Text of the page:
Not all logging bans are created equal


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Over the last fifteen years, a number of Asian and Pacific countries completely or partially banned logging in natural forests. ’Forests Out of Bounds: Impacts and Effectiveness of Logging Bans in Natural Forests in Asia-Pacific,’ by Chris Brown, Patrick Durst, and Thomas Enters of the FAO, looks at the experience in China, New Zealand, Philippines, Sri Lanka, Thailand and Vietnam. Several of these countries used logging bans successfully to conserve natural forests and obtain a larger portion of their wood supply from tree plantations and agroforestry; but some of the other countries largely failed.

New Zealand and Sri Lanka managed to replace natural forests with other sources of timber. New Zealand’s thriving forest plantations now produce large volumes of timber for export and less than 1% of the country’s annual wood production comes from natural forest. In Sri Lanka, by 1993 home gardens and coconut and rubber plantations were supplying 70% of all industrial roundwood. The remaining natural forests in the two countries are no longer threatened.

The Philippines and Thailand imposed logging bans after loggers and farmers had already depleted most of the commercial timber resources. Legal timber harvesting declined notably in the 1990s, partly due to the logging bans, but also because there was not much left to harvest. Thailand was more successful than the Philippines at curbing deforestation and illegal logging. Yet, forest clearing for agriculture continues in both countries and logging bans cannot solve that problem. Only a small portion of the two countries’ wood supply comes from plantations.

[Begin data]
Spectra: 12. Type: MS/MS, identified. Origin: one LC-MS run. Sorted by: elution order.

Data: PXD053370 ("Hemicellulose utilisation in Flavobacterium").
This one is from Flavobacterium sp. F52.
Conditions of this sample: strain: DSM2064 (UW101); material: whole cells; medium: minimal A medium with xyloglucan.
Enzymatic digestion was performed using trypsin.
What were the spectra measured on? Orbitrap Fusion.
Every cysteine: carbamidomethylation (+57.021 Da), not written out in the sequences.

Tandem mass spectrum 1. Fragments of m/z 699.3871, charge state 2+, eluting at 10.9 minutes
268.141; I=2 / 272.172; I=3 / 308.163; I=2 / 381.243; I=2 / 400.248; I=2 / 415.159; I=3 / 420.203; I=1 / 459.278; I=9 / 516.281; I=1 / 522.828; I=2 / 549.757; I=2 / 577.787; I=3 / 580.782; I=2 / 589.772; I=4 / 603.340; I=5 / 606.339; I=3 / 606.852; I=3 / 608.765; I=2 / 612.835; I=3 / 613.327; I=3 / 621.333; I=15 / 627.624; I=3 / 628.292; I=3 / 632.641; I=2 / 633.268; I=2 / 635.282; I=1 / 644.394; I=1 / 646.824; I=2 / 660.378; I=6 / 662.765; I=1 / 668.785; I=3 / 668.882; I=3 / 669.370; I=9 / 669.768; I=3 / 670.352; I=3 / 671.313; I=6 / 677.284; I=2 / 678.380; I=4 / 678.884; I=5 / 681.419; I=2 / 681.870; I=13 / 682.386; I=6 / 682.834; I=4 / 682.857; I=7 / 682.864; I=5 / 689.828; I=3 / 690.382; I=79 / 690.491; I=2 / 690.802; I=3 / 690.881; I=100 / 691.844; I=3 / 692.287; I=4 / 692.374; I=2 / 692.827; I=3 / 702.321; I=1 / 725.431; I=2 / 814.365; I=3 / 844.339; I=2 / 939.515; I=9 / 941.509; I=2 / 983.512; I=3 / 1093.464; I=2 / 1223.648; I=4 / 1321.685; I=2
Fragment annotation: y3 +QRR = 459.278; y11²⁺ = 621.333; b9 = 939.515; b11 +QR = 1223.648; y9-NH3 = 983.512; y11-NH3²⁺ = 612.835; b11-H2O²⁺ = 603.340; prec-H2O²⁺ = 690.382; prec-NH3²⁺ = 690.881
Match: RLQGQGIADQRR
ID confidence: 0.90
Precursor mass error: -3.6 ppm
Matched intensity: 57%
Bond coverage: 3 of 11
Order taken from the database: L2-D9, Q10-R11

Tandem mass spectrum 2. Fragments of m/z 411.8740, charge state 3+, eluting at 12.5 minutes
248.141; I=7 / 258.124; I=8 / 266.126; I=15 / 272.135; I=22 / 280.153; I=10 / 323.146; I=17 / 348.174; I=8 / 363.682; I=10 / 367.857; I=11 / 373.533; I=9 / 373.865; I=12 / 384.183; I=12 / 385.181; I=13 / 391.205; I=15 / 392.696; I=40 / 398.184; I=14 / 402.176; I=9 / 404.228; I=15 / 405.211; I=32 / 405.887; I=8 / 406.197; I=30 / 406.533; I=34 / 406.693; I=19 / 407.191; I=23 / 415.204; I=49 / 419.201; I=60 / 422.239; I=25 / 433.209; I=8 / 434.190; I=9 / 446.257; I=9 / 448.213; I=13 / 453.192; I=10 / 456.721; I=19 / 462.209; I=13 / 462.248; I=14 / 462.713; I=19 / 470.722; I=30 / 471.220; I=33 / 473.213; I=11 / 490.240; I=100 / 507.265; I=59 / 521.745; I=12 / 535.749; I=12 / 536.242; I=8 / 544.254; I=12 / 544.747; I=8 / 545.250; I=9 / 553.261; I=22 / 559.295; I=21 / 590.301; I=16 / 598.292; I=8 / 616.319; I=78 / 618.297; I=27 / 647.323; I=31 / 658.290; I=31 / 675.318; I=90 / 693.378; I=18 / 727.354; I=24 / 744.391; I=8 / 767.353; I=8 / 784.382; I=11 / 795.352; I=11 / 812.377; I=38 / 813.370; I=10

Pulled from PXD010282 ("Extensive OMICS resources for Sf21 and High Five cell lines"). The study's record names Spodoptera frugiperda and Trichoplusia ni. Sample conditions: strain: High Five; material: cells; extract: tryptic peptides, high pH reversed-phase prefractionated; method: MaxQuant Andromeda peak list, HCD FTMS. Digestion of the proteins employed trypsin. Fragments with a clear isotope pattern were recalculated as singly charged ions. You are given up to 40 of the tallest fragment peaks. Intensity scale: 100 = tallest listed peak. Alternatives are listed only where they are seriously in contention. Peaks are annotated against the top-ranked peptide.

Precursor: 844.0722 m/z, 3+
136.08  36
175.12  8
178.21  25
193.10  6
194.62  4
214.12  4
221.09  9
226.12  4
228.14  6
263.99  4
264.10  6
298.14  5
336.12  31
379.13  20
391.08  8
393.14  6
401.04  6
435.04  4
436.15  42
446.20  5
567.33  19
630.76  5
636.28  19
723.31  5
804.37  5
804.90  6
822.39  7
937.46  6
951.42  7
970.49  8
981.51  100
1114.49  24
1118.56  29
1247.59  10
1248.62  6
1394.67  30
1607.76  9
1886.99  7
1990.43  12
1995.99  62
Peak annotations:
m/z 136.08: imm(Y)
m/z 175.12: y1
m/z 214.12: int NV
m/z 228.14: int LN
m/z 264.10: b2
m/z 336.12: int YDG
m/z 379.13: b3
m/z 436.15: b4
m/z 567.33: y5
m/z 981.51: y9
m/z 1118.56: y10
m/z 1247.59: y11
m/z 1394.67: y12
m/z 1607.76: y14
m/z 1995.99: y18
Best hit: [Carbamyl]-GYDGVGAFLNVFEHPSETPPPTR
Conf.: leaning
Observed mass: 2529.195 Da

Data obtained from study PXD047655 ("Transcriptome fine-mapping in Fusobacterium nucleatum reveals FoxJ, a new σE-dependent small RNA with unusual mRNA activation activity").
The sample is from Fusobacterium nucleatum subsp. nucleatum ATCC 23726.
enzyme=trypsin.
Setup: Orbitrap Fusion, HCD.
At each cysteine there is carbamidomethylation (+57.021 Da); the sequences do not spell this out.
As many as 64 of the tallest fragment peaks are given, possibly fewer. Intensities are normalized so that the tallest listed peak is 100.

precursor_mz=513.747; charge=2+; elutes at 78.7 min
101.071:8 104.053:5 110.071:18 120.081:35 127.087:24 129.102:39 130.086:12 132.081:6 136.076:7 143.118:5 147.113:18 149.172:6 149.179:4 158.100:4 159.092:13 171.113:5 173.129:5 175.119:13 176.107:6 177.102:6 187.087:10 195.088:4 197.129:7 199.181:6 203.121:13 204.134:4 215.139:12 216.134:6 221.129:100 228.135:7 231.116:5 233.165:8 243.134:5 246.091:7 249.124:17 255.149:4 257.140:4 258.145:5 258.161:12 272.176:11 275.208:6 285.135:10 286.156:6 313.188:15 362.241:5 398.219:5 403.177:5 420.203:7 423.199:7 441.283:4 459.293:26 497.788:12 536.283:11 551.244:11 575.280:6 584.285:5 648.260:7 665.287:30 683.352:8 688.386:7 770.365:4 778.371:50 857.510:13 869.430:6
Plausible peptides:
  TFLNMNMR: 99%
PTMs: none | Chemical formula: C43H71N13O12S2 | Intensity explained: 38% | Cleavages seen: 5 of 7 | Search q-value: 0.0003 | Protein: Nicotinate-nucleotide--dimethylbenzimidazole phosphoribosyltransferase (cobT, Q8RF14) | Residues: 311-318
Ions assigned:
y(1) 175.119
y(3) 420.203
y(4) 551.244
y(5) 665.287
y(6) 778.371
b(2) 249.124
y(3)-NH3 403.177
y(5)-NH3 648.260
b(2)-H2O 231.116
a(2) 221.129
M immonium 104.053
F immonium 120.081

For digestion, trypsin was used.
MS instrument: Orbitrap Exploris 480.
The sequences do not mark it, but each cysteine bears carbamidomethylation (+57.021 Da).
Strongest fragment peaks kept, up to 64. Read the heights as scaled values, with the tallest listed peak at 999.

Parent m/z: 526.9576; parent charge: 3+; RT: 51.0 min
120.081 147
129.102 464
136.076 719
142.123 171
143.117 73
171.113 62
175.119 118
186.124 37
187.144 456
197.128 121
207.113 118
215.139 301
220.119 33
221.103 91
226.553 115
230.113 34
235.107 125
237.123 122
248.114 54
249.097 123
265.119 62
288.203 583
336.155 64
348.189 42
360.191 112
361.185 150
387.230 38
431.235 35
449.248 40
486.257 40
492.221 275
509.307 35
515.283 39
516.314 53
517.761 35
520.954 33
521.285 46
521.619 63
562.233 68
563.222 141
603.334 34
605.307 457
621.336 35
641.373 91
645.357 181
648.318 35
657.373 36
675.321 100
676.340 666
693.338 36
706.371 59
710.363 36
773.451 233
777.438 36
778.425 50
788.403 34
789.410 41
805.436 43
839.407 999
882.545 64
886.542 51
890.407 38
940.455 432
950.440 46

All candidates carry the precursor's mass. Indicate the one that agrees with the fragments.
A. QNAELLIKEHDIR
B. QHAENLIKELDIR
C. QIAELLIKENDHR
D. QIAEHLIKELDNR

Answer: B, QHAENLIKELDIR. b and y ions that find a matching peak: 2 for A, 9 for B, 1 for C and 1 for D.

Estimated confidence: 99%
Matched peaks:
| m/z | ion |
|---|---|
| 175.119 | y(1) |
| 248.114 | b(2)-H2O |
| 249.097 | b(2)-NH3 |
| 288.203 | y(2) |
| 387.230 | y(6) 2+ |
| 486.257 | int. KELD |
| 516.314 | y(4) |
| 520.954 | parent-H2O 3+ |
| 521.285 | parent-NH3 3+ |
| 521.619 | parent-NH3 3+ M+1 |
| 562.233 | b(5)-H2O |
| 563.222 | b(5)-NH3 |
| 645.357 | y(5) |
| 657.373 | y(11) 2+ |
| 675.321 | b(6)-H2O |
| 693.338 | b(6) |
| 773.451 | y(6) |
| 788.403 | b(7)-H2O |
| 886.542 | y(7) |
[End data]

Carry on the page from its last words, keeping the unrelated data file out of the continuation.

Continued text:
In 1998, China banned logging in 42 million hectares of forest and employed special police to enforce their policy. Government compensation programs provided assistance to large numbers of workers that lost their jobs in the process. Officials expect timber harvests from natural forest to decline from 32 million cubic meters in 1997 to 12 million cubic meters in 2003. The Chinese hope that in the medium-run their 34 million hectares of tree plantations will make up most of the difference. However, it is too soon to know whether they can pull it off.

Sometimes restricting logging in one country simply displaces the problem to other countries. China, the Philippines, Thailand, and Vietnam all greatly increased their forest product imports after they restricted logging. This fueled illegal logging and destructive timber harvesting in neighboring countries such as Cambodia, Indonesia, Laos, Myanmar, and Russia.

Its easy to ’just say no’ to logging. It is much more difficult to actually protect forests and develop sustainable alternative timber sources. Some countries are ready to make a real effort. Others just mouth the words.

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Further reading

To request a free electronic copy of the executive summary of this report, obtain information on how to obtain the full report or send comments to the authors, you can contact Patrick Durst at: